Service Desk and Incident Management

  • Perception of IT as a whole is lowered and considered not customer focused
  • There is a danger of negatively impacting external customers and their perception of the business
  • There are costs (financial, reputational) when the business is interrupted while users and major services are down
  • There is an inefficient use of skilled IT technical resources
  • There is little incident reporting data because most of it is inaccurate and consequently little basis for improvement
  • Many of the same incidents are resolved repeatedly (re-inventing the wheel)
  • There will be a risk of high Staff burnout and high turnover of support staff

Change Management

  • The infrastructure is very unstable and has long term performance issues
  • There are frequent outages following unauthorized changes
  • Project implementations are delayed because changes cannot be coordinated
  • There are many failed changes that cause incidents
  • The requirement for changes outstrips the capacity to implement them
  • Support for third party applications expires due to inability to stay current

Problem Management

  • Common incidents are resolved repeatedly, lowering customer satisfaction and inflating support costs unnecessarily
  • Re-inventing the wheel when sporadic incidents occur over longer periods of time
  • Frequent interruptions or degradation of service
  • It is difficult to introduce new services when unknown errors may jeopardize the implementation.
  • The change practice gets bogged down due to higher rates of failed changes
  • Due to a lack of work around information the Service Desk regresses to a call dispatch function.
  • Share/Bookmark

Maria Ritchie Uncategorized , , , , , , ,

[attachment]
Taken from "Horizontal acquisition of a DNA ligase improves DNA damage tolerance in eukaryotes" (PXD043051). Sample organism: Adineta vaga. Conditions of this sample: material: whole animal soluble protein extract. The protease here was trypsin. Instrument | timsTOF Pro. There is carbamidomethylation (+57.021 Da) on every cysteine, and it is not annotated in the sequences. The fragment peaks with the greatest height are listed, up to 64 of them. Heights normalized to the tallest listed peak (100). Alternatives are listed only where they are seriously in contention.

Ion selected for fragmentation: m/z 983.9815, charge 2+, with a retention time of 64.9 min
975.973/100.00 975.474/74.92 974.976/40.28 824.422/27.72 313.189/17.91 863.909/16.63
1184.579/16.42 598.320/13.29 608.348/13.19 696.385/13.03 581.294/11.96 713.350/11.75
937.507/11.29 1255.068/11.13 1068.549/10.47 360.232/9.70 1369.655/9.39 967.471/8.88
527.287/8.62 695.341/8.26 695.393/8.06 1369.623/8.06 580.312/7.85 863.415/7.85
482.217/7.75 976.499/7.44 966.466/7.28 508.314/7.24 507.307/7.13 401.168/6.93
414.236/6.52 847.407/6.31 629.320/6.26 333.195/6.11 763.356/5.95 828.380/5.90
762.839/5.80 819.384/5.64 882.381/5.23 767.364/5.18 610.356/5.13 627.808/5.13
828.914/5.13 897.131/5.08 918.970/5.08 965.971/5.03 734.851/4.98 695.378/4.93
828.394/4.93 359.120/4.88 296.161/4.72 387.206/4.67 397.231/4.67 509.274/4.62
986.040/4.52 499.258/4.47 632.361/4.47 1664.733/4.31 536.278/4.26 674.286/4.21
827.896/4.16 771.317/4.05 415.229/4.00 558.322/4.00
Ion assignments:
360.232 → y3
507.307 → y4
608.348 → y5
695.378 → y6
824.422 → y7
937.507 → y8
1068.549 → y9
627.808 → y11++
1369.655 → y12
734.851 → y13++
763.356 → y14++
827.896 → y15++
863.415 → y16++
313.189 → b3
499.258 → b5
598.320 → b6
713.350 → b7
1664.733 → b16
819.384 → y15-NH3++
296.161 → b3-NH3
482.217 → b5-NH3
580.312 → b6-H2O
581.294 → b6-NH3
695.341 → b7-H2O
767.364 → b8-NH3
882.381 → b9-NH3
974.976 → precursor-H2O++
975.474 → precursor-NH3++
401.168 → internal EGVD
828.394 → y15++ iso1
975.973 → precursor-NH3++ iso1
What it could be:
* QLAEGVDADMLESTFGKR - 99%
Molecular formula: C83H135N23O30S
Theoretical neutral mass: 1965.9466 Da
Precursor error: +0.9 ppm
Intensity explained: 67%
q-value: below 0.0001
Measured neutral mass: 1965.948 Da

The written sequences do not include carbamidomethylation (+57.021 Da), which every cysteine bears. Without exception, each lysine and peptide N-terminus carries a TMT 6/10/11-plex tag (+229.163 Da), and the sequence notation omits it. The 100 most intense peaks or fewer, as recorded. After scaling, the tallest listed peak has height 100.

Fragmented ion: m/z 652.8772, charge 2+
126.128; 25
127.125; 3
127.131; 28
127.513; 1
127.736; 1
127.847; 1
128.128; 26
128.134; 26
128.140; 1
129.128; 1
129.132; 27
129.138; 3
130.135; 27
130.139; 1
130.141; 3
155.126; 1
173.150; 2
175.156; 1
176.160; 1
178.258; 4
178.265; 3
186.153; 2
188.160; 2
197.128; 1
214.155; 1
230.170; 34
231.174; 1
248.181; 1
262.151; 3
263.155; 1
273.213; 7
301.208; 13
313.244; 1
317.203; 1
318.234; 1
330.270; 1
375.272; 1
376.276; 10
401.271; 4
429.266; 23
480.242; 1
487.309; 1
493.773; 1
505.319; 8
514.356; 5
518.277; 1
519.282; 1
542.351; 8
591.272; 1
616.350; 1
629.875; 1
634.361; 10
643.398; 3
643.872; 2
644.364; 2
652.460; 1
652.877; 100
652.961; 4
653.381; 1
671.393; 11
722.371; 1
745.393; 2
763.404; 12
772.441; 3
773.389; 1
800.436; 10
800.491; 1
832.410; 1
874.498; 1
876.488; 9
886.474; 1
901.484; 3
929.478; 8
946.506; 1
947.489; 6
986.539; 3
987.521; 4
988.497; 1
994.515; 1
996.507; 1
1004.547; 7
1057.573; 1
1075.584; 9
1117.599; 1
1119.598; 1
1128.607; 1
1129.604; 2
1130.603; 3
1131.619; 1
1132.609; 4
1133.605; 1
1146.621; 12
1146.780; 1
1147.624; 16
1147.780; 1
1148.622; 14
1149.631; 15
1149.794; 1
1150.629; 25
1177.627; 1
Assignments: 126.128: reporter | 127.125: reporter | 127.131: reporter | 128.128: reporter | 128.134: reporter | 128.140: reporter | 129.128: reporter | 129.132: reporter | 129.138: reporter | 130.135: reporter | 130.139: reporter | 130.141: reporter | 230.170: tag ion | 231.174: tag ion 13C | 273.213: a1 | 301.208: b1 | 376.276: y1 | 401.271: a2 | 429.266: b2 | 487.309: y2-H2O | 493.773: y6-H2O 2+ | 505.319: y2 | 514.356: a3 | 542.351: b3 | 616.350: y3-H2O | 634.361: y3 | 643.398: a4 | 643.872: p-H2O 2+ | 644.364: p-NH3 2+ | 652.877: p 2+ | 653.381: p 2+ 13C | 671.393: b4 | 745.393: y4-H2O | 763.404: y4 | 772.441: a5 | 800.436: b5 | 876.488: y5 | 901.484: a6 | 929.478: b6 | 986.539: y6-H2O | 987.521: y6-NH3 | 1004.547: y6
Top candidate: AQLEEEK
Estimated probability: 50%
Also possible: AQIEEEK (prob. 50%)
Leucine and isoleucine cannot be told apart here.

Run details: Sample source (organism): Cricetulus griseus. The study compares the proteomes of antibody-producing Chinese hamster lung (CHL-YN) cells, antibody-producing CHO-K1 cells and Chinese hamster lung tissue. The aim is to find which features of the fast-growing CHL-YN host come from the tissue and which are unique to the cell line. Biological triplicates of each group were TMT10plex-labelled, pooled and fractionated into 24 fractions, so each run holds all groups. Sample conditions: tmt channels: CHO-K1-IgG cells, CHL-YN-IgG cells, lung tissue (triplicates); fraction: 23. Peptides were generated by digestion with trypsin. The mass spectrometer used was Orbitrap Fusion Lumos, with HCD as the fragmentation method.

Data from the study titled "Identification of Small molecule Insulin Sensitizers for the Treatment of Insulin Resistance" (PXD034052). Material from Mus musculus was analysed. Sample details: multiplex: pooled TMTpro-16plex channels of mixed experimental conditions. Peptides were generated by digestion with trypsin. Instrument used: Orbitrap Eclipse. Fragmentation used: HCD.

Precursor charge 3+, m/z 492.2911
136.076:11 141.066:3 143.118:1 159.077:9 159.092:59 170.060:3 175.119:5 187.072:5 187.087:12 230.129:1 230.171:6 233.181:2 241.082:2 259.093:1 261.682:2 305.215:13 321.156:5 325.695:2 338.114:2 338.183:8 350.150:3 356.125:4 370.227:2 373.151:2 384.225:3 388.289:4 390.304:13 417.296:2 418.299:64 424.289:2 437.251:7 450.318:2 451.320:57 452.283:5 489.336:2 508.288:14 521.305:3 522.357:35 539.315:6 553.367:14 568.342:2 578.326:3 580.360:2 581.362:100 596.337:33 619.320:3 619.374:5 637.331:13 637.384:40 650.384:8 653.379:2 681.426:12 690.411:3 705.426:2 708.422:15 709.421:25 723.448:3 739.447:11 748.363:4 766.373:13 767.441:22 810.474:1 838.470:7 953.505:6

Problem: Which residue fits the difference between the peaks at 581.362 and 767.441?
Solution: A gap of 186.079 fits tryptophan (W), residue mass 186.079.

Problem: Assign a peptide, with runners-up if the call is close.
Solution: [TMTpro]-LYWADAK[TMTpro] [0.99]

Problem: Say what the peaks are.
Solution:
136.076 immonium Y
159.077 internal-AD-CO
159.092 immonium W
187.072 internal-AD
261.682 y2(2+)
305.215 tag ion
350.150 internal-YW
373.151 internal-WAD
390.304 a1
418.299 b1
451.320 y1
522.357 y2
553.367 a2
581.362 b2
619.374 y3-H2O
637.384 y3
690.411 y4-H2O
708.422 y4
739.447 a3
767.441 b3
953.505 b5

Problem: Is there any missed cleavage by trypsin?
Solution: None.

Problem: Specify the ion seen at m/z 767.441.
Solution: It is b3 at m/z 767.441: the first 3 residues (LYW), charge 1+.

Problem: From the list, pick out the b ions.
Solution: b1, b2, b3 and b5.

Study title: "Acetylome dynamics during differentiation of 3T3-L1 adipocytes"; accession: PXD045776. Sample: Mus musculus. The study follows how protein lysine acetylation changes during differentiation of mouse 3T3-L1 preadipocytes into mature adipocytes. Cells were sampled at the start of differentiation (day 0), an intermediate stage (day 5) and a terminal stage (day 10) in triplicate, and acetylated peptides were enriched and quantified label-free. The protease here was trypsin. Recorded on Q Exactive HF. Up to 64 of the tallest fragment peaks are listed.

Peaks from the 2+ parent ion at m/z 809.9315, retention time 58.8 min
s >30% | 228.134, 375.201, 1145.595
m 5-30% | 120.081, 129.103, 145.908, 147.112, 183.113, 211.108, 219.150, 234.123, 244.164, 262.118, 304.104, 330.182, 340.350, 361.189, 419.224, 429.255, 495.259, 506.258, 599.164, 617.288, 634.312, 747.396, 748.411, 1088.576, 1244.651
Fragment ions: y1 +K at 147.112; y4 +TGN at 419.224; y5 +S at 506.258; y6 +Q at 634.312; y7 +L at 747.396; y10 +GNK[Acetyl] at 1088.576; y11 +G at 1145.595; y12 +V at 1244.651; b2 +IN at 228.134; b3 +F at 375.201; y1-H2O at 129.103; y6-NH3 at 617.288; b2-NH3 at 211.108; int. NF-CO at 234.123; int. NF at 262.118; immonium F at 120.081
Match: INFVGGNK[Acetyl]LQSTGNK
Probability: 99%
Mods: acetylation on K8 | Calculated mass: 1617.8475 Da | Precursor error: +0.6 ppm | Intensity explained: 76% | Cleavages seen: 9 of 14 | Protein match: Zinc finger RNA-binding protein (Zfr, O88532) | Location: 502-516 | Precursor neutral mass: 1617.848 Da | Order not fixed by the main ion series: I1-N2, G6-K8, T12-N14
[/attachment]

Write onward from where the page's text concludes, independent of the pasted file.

ITIL maturity - where do you want to be and why.

October 6th, 2009

As a rule, a practice is not considered mature unless it is at a level 3 or higher. This means that the single practice is mature enough to be working as designed and is being used by all relevant stakeholders. It also means that the data it is generating is mature and can be trusted for decision-making.

At Level 3 the practice has control points that provide management indication when and if intervention is required. The practice is end-to- end and collaboration across departments has been optimized. For many organizations reaching Level 3 seems to be the end of the journey.

However, the value proposition of an integrated ITSM practice approach is that when practices reach Level 4 they begin to interact with each other. This provides the ability to share common data and provide insight that is not available at Level 3.

By working cooperatively the practices become more efficient and effective and whole becomes greater than the sum of the parts. Level 4 is the desired target state for the practices in scope for most organizations.

A maturity of Level 5 is often seen in single departments but rarely across all departments. The effort required to get to this level of maturity is high and costly.

Many organizations do not have the ability or desire to reach Level 5. That is ok and not all organizations will have business need for this level of maturity.

  • Share/Bookmark

Maria Ritchie Uncategorized , , , , ,